1921: A new play premiers at the National Theater in Prague, the capital of what was then Czechoslovakia. R.U.R, (which stands for Rossum’s Universal Robots) by Karel Capek, marks the first use of the word “robot” to describe an artificial person. Capek invented the term, basing it on the Czech word for “forced labor.” (“Robot” entered the English language in 1923.)
The robots in Capek’s play are not mechanical men made of metal; instead they are molded out of a chemical batter and they look exactly like humans. Each robot costs the equivalent of $150 and “can do the work of two-and-a-half human laborers,” so that humans might be free to have “no other task, no other work, no other cares” than perfecting themselves.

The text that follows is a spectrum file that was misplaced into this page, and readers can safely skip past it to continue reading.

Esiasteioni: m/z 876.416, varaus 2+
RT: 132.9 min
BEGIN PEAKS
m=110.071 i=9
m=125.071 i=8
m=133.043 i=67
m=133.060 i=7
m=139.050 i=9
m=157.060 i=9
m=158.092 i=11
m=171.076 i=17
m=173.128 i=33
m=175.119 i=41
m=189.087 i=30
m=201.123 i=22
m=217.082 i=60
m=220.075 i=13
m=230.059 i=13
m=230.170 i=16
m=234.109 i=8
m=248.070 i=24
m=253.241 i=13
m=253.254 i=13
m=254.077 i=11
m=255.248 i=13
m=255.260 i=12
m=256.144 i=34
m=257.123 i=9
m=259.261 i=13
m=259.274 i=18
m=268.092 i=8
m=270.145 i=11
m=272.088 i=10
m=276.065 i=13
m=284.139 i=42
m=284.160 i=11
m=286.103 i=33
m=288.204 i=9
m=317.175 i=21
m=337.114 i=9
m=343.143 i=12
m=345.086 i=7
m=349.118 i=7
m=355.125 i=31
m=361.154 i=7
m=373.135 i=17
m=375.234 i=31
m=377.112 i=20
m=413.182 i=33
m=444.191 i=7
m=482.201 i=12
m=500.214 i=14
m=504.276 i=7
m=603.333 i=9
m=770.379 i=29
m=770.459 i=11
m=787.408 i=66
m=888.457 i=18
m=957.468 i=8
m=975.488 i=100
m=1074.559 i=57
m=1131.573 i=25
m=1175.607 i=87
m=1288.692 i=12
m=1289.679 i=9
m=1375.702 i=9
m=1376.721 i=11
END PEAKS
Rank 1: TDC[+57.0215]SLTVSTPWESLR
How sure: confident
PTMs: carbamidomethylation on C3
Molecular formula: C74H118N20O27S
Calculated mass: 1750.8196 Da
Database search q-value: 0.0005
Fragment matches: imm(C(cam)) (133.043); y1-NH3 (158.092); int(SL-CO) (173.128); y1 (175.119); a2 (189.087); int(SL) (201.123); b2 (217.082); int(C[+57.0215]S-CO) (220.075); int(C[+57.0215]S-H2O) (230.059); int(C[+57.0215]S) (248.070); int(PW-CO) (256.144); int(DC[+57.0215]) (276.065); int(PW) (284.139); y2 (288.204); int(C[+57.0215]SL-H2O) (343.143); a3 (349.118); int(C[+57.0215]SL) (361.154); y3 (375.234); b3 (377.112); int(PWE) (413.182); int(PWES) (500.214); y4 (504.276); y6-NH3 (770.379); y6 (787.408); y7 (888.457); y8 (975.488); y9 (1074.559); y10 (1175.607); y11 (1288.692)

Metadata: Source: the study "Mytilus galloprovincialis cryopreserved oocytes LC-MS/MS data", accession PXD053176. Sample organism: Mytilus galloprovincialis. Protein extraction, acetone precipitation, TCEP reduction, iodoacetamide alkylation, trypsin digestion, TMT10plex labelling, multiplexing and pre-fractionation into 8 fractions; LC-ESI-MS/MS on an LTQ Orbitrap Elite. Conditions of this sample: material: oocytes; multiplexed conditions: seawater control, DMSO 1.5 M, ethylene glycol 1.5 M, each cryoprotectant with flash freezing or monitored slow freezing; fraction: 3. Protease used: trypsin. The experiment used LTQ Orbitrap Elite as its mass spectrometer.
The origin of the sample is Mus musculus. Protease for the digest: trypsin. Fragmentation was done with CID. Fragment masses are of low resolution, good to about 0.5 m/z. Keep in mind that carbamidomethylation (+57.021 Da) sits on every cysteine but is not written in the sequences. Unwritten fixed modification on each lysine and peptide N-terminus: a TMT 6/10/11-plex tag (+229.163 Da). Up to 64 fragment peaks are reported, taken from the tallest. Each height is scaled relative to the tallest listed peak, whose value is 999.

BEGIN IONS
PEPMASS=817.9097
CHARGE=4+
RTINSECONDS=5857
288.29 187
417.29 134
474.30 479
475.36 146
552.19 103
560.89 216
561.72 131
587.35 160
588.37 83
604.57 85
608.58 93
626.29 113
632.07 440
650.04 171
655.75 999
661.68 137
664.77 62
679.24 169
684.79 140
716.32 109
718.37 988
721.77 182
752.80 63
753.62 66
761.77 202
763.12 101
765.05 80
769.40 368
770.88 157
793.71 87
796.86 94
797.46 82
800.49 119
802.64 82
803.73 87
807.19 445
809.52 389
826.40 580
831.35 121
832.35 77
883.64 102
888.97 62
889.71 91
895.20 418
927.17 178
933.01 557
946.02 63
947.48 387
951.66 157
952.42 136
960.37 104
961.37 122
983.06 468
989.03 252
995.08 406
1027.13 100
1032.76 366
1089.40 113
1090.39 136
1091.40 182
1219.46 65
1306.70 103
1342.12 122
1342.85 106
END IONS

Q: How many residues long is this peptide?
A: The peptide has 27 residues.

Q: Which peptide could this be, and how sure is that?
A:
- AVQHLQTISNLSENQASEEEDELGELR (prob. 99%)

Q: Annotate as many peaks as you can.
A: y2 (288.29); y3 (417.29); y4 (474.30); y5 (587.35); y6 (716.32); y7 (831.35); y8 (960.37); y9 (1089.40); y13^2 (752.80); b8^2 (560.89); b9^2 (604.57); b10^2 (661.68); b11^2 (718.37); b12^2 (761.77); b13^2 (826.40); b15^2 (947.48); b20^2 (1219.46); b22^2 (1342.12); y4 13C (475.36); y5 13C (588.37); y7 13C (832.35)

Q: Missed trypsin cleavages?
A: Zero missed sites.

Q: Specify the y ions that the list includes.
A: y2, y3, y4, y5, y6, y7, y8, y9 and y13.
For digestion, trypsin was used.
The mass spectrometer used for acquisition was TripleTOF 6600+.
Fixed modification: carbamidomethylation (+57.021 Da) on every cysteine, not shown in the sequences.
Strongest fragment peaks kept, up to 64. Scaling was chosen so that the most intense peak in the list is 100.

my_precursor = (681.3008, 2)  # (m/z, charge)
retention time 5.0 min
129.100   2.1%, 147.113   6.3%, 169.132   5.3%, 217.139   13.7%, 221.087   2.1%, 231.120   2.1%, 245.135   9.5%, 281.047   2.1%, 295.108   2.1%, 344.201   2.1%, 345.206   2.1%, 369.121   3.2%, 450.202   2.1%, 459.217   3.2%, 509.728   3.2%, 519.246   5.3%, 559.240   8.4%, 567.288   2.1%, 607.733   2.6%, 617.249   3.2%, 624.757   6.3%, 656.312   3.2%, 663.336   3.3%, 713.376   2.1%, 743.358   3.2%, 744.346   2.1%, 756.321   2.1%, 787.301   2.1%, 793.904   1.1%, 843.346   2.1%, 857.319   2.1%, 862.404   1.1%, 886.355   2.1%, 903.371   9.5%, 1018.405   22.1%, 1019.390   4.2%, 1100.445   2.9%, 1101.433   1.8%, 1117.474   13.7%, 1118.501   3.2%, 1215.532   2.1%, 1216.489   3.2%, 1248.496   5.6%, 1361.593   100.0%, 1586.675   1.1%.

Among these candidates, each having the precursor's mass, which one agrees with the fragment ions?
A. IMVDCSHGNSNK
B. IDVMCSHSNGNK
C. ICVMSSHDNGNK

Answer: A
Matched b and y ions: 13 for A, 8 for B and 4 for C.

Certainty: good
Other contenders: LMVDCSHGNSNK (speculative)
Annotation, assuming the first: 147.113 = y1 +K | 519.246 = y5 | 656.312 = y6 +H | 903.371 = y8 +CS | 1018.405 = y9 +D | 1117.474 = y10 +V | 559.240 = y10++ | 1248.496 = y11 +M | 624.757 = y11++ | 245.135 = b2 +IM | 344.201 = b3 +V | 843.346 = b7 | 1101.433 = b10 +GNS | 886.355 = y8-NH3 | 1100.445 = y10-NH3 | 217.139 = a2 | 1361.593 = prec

However, the robots come to realize that even though they have “no passion, no history, no soul,” they are stronger and smarter than humans. They kill every human but one.
The play explores themes that would later become staples of robot science fiction, including freedom, love and destruction. Although many of Capek’s other works were more famous during his lifetime, today he is best known for RUR.
via Digg, Wired NewsÂ